Commercial landlords and tenants should always be prepared if a conflict arises during the leasing relationship. Some landlords and tenants anticipate potential disputes and, therefore, include clauses in their lease agreement setting out mechanisms to resolve problems through arbitration. But what happens when a party is not satisfied with the outcome of an arbitration award?
In The Tire Pit v Augend 6285 Yonge Village Properties Ltd, a party sought to appeal an arbitration award it did not agree with. This case, heard before the Ontario Superior Court of Justice, explains when a court can lawfully set aside an arbitration award.
The former landlord and the tenant, Tire Pit, entered into a lease agreement on December 16, 2013. The former landlord sold the property to a company called Augend, which became the new landlord in July 2020. Augend and Tire Pit had previously entered into litigation in May 2021, when Tire Pit sought to extend its lease for five years beyond June 2019.
The Court found that Tire Pit had exercised its option to extend the lease appropriately, even though Tire Pit had not signed a new agreement. The Court also ordered that Augend and Tire Pit submit to arbitration to determine base rent as prescribed by Section 9.13 – Option to Extend in the original lease agreement. Section 9.13 read as follows:
“Base Rent for the extension Term shall be the Landlord’s then-current rent for premises in the Building or, if the Landlord then has no such premises available, such Rent shall be the fair market rental for similar premises in the area of the Building at the time of the extension, but in no event shall the Base Rent be less than the Base Rent payable during the last year of the Term. If the parties are unable to agree on the fair market rental, if applicable, within three months prior to the commencement of the extension Term, the matter shall be referred to arbitration in accordance with the Arbitrations Act, 1991 (Ontario).”
In October 2021, the parties attended arbitration. The arbitrator determined the base rent amount “by examining the ‘fair market rental’ for similar premises in the area of the building at the time of the extension.” When comparing similar premises close by, the arbitrator determined that fair base rent for the property was $50 per square foot. Tire Pit was to be credited any rent paid over that amount.
Tire Pit appealed the order on numerous grounds, some of which the Court deemed repetitive, including:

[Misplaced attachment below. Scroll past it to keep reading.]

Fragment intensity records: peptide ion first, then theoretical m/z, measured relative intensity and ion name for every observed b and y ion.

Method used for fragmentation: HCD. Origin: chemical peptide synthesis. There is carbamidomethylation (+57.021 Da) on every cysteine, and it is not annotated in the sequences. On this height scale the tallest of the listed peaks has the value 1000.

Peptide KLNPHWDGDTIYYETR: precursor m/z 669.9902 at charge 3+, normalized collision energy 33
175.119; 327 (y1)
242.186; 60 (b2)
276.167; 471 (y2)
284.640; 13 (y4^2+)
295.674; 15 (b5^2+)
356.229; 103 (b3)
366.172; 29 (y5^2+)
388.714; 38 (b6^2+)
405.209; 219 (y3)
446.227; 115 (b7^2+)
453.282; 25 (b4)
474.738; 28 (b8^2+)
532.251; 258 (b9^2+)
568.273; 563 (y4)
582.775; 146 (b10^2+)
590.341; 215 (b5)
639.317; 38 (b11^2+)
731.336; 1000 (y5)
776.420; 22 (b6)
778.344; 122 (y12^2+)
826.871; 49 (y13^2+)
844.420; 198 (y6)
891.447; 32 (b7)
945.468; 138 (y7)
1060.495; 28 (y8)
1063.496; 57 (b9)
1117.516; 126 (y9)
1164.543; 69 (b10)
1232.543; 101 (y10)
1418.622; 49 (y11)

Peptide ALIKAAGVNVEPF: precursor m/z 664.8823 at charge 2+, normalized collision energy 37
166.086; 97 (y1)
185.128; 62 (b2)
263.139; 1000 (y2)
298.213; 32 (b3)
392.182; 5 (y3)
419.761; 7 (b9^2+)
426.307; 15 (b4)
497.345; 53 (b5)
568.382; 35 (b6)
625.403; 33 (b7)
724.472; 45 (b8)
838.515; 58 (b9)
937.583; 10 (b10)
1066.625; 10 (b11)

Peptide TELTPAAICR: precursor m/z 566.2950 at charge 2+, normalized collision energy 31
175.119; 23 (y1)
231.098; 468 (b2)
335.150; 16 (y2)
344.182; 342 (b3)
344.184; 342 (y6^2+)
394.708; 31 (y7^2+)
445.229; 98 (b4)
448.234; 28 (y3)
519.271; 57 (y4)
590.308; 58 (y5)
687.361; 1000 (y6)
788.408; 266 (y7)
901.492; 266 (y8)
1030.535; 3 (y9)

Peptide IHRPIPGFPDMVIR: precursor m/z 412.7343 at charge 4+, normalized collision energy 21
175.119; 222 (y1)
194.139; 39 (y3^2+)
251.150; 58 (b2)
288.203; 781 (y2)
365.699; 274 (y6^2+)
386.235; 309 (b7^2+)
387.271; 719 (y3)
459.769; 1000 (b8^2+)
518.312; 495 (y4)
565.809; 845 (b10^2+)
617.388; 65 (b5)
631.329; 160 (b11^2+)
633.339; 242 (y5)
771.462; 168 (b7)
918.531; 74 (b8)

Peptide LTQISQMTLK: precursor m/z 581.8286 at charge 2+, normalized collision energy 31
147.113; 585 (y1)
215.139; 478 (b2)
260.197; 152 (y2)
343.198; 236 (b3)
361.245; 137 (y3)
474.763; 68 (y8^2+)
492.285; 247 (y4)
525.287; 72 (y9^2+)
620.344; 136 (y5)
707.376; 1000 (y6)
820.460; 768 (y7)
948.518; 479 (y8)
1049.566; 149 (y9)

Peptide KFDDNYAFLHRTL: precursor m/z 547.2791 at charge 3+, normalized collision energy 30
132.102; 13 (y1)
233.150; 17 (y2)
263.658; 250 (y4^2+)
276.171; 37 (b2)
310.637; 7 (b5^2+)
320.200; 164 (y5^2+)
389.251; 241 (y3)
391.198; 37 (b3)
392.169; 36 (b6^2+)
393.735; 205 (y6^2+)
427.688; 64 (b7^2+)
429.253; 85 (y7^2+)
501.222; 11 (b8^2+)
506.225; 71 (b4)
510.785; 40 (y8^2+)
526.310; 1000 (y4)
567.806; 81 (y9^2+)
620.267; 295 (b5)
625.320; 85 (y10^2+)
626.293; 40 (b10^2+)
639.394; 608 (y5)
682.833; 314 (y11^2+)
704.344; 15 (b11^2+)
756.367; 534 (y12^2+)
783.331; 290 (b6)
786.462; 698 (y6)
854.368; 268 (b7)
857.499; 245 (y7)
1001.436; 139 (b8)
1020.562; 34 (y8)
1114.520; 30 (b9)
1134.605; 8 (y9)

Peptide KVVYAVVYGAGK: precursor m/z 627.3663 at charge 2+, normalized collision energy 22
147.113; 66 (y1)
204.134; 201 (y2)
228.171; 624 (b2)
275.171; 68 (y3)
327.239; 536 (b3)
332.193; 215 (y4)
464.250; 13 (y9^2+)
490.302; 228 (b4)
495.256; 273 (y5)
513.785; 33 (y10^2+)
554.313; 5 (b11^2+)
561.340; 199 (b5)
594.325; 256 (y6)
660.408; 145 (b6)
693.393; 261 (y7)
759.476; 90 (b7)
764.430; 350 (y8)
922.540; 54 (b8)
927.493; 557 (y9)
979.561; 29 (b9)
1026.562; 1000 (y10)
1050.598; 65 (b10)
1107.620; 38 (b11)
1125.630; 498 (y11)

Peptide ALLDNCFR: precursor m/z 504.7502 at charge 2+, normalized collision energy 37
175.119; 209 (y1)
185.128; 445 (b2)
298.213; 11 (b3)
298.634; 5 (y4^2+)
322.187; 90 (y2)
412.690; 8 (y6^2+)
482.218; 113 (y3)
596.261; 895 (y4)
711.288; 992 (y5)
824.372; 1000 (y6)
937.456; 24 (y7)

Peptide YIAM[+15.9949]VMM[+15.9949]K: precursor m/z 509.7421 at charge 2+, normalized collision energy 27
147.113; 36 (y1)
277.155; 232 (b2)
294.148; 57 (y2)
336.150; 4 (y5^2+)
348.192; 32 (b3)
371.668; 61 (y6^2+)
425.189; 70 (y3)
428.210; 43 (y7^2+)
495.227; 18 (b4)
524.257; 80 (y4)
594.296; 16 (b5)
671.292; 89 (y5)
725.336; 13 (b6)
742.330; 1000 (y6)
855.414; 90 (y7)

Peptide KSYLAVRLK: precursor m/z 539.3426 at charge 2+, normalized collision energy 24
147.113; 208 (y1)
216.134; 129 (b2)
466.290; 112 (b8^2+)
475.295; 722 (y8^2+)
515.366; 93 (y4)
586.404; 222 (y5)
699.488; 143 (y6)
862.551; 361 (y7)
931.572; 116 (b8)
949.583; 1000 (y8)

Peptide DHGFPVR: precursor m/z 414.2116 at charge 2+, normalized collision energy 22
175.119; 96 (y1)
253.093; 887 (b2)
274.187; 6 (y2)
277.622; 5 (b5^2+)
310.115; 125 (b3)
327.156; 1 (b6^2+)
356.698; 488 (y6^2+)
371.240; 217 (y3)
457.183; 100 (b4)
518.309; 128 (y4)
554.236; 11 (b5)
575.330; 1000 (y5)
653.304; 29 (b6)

- The arbitrator found that Tire Pit was a month-to-month tenant in 2020 until the sale of the property, while this Court had found that the Lease had been renewed for five years commencing January 1, 2020;
- The arbitrator failed to find that Tire Pit and the Former Landlord had agreed between them on the fair market renewal base rent;
- The arbitrator failed to follow the directions in the renewal clause of the Lease when determining the fair market rent;
- The arbitrator failed to act fairly and give sufficient legal effect to the word “fair” in determining fair market rent (which Tire Pit defines as rent that is just and reasonable in the circumstances); and
- The arbitrator did not clearly decide whether additional rent was payable.
The case of Alectra Utilities Corporation v Solar Power Network Inc set out various considerations for the courts when considering whether to set aside an arbitration award. In that decision, the Court held that an applicant must establish that the award relates to an issue which was not covered by an arbitration agreement. Alternatively, the applicant must show that the decision was beyond the scope of the arbitration agreement.
Arbitrators must operate within the limits of the authority granted to them by way of the arbitration agreement and with those prescribed by the Arbitration Act (the “Act”). Under section 45(1) of the Act, a court must grant permission to appeal an arbitration award if the arbitration agreement is silent on appeals. Further, section 46 of the Act provides reasons for a court to set aside an arbitration award.
In the case at hand, the arbitration agreement did not consider appeals.
The Court found that the arbitrator’s decision was primarily focused on the dispute that was referenced in the arbitration agreement as “i.e. the determination of the fair market rent for the Leased Premises commencing January 1, 2020, as per the provisions of the Lease, and nothing else.”
Concerning the scope and fairness of the arbitrator’s decision, the Court found that the arbitrator acted appropriately. While Tire Pit sought to understand what “additional rent” would be owed in addition to the base rent, this was not an issue which was presented before the arbitrator at the relevant time. The Court did not find that the arbitration had been conducted unfairly, contrary to Tire Pit’s allegations.
The Court refused to grant Tire Pet leave to appeal, explaining that “granting leave to appeal in this case would not contribute to ensure the consistency of the law, but, rather, would only provide a new forum for the parties to continue their private litigation.”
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